Archive: March, 2008
Joseph N. DiStefanoClass A office rents offered by Center City landlords dipped 4 cents during the first quarter, to $27.24 per square foot at March 31, CB Richard Ellis said in a report.
The winter’s pause in what had been a rising market follows a recent seasonal pattern. Rates also dipped in the first quarter of 2006 and the second quarter of 2005 before rising later in both years, said Michael L. Compton, research manager at the firm’s Phialdelphia office.
CBRE blamed the drop, not on “the continuing downward spiral of the national economy,” which it said hasn’t hit Philadelphia, but on a “significant” fall in University City asking rents after Cira Center became fully leased. Cira had been asking up to $45 a square foot, Compton said.
By contrast, rents have been rising in the city’s old financial and publishing district, near Independence Hall, Compton said. Higher rents and occupancy have been reported for the Curtis and Public Ledger buildings by developer Joseph Grasso, whose firm, Walnut Street Capital, is a partner with Citigroup Properties in both buildings.
Class A office vacancy totalled 8.99 percent in downtown Philadelphia, from 9.01 percent in the previous quarter, Compton said. If vacancies stay below 10 percent, CBRE predicts rents will rise and net new office construction will be more attractive. New office towers have been scarce downtown since the 1980s, except for the Comcast and Cira towers.
Vacancies are higher in the suburbs, including northern Delaware, where the DuPont Co. and Bank of America have been emptying space in central Wilmington. Also, “for the first time in a few years, there are currently no new office buildings under construction” in South Jersey, the report said.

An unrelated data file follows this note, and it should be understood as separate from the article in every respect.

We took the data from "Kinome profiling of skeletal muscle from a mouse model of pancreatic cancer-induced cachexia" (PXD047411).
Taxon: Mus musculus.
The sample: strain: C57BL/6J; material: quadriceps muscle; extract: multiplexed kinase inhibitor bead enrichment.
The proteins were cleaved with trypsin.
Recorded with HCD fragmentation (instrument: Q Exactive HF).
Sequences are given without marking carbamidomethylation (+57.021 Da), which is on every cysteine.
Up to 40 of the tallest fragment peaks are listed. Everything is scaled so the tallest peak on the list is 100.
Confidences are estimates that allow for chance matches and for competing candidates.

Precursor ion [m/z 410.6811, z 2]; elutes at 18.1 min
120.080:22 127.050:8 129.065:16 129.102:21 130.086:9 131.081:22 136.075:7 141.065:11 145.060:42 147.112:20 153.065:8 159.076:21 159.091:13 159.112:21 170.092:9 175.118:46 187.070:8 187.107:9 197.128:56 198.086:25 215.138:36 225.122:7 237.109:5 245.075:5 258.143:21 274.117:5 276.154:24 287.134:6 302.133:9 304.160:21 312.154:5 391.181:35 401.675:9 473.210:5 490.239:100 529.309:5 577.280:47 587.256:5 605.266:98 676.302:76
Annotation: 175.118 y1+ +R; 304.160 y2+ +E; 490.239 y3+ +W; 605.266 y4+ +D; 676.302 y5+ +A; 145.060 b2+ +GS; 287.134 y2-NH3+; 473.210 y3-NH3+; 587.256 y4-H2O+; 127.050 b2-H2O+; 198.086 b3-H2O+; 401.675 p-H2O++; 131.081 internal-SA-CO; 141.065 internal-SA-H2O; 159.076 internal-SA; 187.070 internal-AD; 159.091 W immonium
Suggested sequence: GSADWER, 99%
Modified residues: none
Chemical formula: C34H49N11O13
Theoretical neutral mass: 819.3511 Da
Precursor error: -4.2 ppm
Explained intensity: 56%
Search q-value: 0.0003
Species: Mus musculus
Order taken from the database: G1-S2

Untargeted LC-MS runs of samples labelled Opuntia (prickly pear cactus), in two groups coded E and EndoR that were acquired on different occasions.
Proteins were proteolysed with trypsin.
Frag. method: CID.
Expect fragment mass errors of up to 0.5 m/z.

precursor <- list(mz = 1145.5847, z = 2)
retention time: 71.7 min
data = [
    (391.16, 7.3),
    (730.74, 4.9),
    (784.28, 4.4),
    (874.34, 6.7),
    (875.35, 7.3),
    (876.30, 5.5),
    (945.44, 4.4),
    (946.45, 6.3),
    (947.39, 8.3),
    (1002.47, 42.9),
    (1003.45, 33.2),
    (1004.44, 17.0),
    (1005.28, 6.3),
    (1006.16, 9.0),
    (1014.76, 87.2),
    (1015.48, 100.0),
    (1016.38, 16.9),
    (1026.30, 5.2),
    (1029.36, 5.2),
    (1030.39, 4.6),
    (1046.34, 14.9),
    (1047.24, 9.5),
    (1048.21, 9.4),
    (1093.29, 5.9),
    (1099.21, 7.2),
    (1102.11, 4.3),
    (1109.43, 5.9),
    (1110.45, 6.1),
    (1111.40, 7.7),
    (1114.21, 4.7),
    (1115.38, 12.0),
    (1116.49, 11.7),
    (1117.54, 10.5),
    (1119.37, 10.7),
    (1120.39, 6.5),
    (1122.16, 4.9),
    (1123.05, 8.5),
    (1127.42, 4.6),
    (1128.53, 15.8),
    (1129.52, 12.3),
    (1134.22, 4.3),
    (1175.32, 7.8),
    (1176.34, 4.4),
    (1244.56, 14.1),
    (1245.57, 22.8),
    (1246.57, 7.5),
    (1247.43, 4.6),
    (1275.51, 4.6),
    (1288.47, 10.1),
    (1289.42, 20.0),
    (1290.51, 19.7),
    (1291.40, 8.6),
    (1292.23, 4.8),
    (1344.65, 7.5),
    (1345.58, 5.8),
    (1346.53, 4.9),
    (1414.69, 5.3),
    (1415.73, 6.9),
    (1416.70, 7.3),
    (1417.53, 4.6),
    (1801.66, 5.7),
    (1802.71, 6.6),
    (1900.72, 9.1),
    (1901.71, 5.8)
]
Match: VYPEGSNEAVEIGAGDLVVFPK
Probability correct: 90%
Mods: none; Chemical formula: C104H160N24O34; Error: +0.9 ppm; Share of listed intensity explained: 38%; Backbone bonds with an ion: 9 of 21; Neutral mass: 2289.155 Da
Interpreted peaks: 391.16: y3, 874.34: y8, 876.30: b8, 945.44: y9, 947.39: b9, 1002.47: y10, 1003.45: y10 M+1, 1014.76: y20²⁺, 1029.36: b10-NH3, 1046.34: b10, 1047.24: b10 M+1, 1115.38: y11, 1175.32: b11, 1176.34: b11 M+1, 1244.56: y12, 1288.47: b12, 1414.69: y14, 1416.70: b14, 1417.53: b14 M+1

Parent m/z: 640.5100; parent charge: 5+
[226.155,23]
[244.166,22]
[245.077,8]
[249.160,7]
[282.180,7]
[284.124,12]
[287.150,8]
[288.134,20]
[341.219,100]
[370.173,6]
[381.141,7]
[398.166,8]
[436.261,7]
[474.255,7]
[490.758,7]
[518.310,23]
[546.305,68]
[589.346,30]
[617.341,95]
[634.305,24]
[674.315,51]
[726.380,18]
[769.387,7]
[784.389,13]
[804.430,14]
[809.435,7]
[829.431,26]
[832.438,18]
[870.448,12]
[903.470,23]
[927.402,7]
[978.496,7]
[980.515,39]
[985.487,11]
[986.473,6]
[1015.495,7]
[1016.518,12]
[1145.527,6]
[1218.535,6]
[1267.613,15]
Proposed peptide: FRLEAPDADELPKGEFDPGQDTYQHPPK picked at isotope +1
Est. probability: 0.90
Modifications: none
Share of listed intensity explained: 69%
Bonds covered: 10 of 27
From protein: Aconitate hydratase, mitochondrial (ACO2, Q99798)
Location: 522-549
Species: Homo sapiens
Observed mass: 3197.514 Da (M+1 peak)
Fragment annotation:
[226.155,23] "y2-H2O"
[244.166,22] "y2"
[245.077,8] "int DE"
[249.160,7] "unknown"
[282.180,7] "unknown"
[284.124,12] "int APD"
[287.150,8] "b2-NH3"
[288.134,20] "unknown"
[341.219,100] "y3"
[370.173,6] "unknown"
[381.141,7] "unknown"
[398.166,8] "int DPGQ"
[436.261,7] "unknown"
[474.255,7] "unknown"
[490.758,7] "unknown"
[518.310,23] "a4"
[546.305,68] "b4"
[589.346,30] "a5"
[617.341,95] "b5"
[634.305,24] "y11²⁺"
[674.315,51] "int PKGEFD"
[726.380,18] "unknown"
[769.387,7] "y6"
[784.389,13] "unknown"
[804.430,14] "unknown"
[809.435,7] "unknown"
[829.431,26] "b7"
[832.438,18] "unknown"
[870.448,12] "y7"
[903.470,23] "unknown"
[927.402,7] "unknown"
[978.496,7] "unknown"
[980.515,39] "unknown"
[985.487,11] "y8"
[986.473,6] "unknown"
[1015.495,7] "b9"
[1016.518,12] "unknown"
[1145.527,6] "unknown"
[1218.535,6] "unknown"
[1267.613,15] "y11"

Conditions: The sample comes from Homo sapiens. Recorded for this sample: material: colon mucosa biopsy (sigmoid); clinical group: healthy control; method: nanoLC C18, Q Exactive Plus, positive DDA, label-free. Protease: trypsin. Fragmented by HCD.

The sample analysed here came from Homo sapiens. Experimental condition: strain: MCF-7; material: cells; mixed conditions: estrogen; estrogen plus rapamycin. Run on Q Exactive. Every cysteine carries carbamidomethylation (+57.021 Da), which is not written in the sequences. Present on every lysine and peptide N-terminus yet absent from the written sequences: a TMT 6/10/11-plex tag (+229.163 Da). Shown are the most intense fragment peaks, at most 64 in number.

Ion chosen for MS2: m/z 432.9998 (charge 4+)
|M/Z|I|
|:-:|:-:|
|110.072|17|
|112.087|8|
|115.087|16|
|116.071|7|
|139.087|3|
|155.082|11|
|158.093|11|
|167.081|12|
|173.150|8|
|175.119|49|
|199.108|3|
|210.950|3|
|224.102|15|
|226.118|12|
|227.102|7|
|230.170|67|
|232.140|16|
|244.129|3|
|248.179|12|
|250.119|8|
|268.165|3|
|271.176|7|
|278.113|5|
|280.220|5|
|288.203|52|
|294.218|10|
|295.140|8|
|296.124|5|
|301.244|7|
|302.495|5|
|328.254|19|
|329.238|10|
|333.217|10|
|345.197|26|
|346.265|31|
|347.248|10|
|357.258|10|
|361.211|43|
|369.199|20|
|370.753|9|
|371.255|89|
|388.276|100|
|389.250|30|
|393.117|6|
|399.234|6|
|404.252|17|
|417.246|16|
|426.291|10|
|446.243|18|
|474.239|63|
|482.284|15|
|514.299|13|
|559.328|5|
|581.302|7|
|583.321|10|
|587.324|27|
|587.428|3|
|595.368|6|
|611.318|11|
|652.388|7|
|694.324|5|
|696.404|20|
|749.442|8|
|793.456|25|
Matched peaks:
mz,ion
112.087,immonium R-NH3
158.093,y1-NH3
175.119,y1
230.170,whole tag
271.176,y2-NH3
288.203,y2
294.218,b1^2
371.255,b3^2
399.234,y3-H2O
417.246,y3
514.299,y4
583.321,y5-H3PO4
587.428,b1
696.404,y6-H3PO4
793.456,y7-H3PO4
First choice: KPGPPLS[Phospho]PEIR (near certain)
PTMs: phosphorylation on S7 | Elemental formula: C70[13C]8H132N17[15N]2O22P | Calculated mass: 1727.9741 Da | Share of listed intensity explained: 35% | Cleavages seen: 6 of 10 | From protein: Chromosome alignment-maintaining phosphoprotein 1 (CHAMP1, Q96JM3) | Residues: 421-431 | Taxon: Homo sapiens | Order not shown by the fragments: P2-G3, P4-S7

Vacancies in the Pennsylvania suburbs “will linger around 13 percent until recently-built speculative projects like 1000 Continental Drive and 211 South Gulph Road” in King of Prussia “find tenants to fill their large vacancies”, the report added. (The Gulph Road property is a rehab, not newly-built.)
O’Neill Properties spokeswoman Rosemarie Console said her firm was negotiating leases with two companies that could fill the 102,000 square feet O'Neill owns at 211 S. Gulph. Agents at landlord rep GVA Smith Mack and the owner, an affiliate of BPG Properties, had no immediate comment on propsects for 1000 Continental. UPDATE: "We're in active negotiation" with several large tenants for 1000 Continental, said BPG Vice President of Leasing Neil Gallagher.
Joseph N. DiStefanoOil refineries are expensive, dirty eyesores, and a central element of modern industrial society. It's hard to build new ones. The Delaware River refineries, in Paulsboro, South Philadelphia, Westville, Marcus Hook and Delaware City, are all more than 50 years old. That's part of the reason gasoline is so expensive.